Radiant as "To the Lighthouse"] is in its beauty, there could never be a mistake about it: here is a novel to the last degree severe and uncompromising. I think that beyond being about the very nature of reality, it is itself a vision of reality. Eudora Welty, from the Introduction
The serene and maternal Mrs. Ramsay, the tragic yet absurd Mr. Ramsay, and their children and assorted guests are on holiday on the Isle of Skye. From the seemingly trivial postponement of a visit to a nearby lighthouse, Woolf constructs a remarkable, moving examination of the complex tensions and allegiances of family life and the conflict between men and women.
About the Author
Virginia Woolf was an influential English author best known for her involvement with the Bloomsbury Group, an association of intellectuals and artists including, John Maynard Keynes and E. M. Forster, who are credited with influencing early twentieth-century literature, criticism, and economics. Woolf became a prolific writer in between the two World Wars, and some of her most famous works, including Mrs. Dalloway and To the Lighthouse, are now among the most prominent English books of the modern period. A life-long sufferer of depression, Woolf was institutionalized numerous times before taking her own life in 1941.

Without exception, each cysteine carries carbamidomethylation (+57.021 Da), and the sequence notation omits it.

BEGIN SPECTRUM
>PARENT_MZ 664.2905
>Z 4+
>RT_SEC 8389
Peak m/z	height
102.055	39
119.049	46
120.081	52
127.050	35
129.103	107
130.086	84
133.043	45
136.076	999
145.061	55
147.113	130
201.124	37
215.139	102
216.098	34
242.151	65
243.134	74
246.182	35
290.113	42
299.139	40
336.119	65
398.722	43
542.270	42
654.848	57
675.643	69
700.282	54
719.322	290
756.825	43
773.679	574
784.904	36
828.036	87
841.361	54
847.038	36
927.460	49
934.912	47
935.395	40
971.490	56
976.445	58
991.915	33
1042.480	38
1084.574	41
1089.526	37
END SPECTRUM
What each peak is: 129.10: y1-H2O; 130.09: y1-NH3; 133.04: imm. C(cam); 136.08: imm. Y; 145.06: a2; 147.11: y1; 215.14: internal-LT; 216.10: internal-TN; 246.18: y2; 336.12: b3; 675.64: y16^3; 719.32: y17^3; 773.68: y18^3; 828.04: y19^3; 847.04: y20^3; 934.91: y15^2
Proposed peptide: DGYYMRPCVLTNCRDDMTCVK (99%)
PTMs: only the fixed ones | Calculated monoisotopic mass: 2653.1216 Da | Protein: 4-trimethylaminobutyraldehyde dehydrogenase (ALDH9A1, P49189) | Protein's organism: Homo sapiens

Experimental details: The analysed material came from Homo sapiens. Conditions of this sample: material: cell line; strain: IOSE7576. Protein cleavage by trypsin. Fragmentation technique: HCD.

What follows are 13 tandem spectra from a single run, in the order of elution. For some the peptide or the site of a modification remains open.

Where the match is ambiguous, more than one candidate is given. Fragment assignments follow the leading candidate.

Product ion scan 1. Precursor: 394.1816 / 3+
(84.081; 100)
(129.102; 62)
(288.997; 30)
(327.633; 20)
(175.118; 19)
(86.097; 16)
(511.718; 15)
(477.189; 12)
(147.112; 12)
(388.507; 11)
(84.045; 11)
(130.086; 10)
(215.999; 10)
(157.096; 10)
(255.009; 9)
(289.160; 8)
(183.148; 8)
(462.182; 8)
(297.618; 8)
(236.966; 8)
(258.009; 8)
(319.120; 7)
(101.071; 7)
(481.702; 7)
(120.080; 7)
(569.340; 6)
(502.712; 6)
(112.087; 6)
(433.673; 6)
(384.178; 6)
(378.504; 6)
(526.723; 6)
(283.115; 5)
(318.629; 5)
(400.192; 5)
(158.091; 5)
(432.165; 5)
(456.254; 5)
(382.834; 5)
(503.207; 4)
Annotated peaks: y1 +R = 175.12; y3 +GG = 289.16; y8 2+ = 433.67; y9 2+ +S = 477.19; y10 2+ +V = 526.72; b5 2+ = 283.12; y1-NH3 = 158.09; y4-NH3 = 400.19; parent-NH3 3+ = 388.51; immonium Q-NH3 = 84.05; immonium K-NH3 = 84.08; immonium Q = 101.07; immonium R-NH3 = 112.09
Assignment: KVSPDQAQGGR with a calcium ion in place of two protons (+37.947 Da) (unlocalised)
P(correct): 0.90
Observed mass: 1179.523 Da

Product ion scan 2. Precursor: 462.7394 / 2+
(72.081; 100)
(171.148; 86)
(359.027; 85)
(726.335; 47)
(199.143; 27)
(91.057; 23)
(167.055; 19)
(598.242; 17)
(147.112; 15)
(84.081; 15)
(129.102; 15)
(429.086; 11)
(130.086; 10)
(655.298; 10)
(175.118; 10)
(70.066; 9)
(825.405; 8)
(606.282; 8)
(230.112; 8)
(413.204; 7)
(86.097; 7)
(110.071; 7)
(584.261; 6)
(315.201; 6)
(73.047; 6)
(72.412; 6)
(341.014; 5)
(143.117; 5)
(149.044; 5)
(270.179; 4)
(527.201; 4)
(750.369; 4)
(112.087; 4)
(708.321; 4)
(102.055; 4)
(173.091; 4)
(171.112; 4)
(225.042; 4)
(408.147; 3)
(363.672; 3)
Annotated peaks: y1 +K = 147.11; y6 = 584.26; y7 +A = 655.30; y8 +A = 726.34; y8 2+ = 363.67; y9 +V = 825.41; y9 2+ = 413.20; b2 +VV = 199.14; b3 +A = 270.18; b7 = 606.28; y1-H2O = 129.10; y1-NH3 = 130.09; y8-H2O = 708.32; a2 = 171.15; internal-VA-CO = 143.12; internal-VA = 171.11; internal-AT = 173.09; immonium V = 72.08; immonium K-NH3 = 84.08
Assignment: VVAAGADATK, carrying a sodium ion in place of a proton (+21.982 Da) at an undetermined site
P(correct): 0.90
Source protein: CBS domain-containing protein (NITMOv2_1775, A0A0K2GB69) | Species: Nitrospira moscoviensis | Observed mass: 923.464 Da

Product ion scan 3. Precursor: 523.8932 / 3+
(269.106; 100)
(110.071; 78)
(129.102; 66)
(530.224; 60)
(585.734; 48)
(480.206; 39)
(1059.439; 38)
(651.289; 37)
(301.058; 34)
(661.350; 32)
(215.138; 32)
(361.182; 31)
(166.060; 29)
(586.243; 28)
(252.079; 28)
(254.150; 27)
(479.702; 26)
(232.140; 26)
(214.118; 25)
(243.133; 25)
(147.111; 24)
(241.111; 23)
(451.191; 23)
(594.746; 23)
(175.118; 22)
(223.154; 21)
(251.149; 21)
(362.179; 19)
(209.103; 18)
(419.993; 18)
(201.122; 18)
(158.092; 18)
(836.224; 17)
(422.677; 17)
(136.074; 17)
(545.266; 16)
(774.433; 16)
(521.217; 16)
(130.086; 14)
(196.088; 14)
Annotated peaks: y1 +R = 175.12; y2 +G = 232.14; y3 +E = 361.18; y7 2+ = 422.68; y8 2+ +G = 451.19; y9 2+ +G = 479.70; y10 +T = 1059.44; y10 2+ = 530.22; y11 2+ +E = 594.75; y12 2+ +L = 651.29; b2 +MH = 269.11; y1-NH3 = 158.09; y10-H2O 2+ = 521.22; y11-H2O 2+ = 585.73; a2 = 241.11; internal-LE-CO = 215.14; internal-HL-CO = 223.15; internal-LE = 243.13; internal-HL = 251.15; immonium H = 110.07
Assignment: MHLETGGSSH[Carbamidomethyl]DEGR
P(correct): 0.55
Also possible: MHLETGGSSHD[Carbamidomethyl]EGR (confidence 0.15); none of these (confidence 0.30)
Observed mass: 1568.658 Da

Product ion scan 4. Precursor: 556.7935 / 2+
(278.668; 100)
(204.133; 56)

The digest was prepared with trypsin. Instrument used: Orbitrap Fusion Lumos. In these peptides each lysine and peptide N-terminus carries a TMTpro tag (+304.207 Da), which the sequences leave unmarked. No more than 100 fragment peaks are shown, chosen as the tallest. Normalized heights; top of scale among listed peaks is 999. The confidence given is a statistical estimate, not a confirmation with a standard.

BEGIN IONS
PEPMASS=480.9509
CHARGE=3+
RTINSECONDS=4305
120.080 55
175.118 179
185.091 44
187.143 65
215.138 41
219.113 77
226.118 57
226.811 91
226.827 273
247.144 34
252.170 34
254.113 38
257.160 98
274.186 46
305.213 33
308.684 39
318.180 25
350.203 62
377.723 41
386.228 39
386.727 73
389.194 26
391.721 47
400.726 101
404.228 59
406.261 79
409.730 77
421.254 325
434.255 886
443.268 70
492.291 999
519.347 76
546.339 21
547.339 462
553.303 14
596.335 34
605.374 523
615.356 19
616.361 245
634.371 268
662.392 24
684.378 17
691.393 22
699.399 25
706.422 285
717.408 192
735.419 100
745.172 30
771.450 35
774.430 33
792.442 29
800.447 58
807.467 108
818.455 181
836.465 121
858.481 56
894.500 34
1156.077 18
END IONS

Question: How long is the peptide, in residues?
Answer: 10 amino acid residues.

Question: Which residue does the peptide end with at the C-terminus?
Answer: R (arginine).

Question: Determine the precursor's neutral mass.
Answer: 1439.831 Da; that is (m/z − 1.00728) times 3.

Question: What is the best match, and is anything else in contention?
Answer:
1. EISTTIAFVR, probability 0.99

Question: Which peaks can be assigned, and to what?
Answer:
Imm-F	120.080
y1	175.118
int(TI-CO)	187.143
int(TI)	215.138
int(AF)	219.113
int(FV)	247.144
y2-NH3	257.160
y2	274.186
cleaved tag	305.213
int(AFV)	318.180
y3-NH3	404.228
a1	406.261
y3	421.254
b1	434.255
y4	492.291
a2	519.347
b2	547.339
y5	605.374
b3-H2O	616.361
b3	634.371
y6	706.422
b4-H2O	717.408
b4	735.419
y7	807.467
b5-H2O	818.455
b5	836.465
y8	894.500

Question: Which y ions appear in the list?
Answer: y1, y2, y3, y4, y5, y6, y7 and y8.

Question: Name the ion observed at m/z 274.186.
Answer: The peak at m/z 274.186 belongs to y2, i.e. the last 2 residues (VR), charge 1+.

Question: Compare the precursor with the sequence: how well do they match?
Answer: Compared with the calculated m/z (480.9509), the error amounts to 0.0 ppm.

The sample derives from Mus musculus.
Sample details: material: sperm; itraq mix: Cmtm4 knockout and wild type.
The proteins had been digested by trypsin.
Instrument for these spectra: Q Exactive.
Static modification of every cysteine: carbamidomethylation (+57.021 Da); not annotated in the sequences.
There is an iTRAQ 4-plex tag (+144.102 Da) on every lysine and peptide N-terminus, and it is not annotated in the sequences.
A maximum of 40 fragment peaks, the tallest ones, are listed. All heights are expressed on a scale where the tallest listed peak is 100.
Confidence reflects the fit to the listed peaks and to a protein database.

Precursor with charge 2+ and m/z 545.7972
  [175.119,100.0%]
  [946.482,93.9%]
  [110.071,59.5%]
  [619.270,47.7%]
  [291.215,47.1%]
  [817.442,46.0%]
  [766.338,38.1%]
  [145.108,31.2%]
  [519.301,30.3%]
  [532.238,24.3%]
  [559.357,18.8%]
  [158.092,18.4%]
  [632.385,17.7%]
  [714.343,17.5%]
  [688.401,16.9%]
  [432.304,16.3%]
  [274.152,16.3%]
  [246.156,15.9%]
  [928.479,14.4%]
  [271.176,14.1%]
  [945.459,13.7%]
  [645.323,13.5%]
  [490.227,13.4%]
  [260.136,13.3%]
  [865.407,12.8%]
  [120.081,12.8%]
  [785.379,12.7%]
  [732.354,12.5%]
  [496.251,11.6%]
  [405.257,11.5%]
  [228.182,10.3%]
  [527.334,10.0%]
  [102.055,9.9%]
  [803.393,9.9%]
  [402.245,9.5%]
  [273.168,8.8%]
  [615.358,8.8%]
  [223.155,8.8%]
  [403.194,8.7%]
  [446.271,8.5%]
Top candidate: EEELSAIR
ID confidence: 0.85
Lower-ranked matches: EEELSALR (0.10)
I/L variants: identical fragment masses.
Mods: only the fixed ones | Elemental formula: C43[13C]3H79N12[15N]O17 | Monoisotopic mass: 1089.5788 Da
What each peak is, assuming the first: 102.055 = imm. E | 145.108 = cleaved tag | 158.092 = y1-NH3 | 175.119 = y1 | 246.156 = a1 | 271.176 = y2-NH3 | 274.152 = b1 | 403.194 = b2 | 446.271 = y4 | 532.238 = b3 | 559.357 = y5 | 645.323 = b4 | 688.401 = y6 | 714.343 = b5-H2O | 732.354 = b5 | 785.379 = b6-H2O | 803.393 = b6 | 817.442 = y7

Eudora Welty was born in Jackson, Mis-sissippi, in 1909. She was educated locally and at Mississippi State College for Women, the University of Wisconsin, and the Columbia University Graduate School of Business. Her short stories appeared in The Southern Review, Atlantic Monthly, Harper’s Bazaar, The New Yorker, and other magazines. She lectured at a number of colleges, held the William Allan Neilson professorship at Smith and the Lucy Donnelly Fellowship at Bryn Mawr, and was a lecturer at the Conference of American Studies at Cambridge University. She worked under grants from the Rockefeller and Merrill foundations and the National Institute of Arts and Letters, and held a Guggenheim Fellow-ship. She was given honorary degrees from Smith, the University of Wisconsin, Western College for Women, Denison University, the University of the South at Sewanee, and Millsaps College in Jackson. She also received the M. Carey Thomas Award from Bryn Mawr, the Brandeis Medal of Achievement, and the Hollins Medal; her novel The Ponder Heart was awarded the Howells Medal for Fiction by the American Academy of Arts and Letters. Eudora Welty died in 2001.<br><br><br><i>From the Hardcover edition.</i>